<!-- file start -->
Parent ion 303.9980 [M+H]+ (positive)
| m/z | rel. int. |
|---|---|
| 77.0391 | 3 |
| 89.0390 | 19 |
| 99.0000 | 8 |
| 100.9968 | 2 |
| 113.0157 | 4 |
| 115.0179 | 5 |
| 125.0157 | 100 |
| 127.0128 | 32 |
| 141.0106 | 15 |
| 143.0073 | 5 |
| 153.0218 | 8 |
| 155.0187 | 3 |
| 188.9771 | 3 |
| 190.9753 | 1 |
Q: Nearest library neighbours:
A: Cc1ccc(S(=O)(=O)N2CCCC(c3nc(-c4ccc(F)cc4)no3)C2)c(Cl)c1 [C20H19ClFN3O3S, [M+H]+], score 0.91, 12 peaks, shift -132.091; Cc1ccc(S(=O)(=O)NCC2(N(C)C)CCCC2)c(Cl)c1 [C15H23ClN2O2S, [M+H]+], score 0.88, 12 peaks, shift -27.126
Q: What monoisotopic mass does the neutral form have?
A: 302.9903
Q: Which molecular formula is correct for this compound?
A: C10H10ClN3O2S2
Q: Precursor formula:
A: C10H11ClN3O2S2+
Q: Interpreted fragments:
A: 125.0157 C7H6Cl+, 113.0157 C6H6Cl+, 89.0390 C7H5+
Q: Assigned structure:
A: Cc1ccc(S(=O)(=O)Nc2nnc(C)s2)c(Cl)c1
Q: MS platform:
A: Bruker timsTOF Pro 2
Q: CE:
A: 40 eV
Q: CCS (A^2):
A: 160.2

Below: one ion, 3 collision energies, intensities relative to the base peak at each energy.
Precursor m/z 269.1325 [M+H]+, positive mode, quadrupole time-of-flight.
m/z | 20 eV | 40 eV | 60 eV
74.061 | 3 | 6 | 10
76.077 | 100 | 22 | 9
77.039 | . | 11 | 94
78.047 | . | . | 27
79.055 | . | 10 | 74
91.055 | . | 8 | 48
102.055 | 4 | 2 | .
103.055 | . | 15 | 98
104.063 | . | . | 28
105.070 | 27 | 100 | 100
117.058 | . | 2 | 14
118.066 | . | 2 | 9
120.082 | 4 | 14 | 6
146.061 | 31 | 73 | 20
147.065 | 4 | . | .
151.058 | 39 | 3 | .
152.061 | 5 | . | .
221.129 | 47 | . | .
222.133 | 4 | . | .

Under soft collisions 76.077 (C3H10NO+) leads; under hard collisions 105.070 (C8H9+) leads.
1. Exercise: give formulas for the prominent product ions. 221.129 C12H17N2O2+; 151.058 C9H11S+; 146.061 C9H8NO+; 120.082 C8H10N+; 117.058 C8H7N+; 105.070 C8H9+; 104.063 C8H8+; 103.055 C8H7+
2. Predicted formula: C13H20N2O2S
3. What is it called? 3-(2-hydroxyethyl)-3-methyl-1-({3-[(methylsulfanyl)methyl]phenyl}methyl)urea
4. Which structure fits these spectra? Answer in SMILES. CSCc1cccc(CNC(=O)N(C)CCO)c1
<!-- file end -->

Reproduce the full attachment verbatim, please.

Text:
Parent ion 303.9980 [M+H]+ (positive)
| m/z | rel. int. |
|---|---|
| 77.0391 | 3 |
| 89.0390 | 19 |
| 99.0000 | 8 |
| 100.9968 | 2 |
| 113.0157 | 4 |
| 115.0179 | 5 |
| 125.0157 | 100 |
| 127.0128 | 32 |
| 141.0106 | 15 |
| 143.0073 | 5 |
| 153.0218 | 8 |
| 155.0187 | 3 |
| 188.9771 | 3 |
| 190.9753 | 1 |
Q: Nearest library neighbours:
A: Cc1ccc(S(=O)(=O)N2CCCC(c3nc(-c4ccc(F)cc4)no3)C2)c(Cl)c1 [C20H19ClFN3O3S, [M+H]+], score 0.91, 12 peaks, shift -132.091; Cc1ccc(S(=O)(=O)NCC2(N(C)C)CCCC2)c(Cl)c1 [C15H23ClN2O2S, [M+H]+], score 0.88, 12 peaks, shift -27.126
Q: What monoisotopic mass does the neutral form have?
A: 302.9903
Q: Which molecular formula is correct for this compound?
A: C10H10ClN3O2S2
Q: Precursor formula:
A: C10H11ClN3O2S2+
Q: Interpreted fragments:
A: 125.0157 C7H6Cl+, 113.0157 C6H6Cl+, 89.0390 C7H5+
Q: Assigned structure:
A: Cc1ccc(S(=O)(=O)Nc2nnc(C)s2)c(Cl)c1
Q: MS platform:
A: Bruker timsTOF Pro 2
Q: CE:
A: 40 eV
Q: CCS (A^2):
A: 160.2

Below: one ion, 3 collision energies, intensities relative to the base peak at each energy.
Precursor m/z 269.1325 [M+H]+, positive mode, quadrupole time-of-flight.
m/z | 20 eV | 40 eV | 60 eV
74.061 | 3 | 6 | 10
76.077 | 100 | 22 | 9
77.039 | . | 11 | 94
78.047 | . | . | 27
79.055 | . | 10 | 74
91.055 | . | 8 | 48
102.055 | 4 | 2 | .
103.055 | . | 15 | 98
104.063 | . | . | 28
105.070 | 27 | 100 | 100
117.058 | . | 2 | 14
118.066 | . | 2 | 9
120.082 | 4 | 14 | 6
146.061 | 31 | 73 | 20
147.065 | 4 | . | .
151.058 | 39 | 3 | .
152.061 | 5 | . | .
221.129 | 47 | . | .
222.133 | 4 | . | .

Under soft collisions 76.077 (C3H10NO+) leads; under hard collisions 105.070 (C8H9+) leads.
1. Exercise: give formulas for the prominent product ions. 221.129 C12H17N2O2+; 151.058 C9H11S+; 146.061 C9H8NO+; 120.082 C8H10N+; 117.058 C8H7N+; 105.070 C8H9+; 104.063 C8H8+; 103.055 C8H7+
2. Predicted formula: C13H20N2O2S
3. What is it called? 3-(2-hydroxyethyl)-3-methyl-1-({3-[(methylsulfanyl)methyl]phenyl}methyl)urea
4. Which structure fits these spectra? Answer in SMILES. CSCc1cccc(CNC(=O)N(C)CCO)c1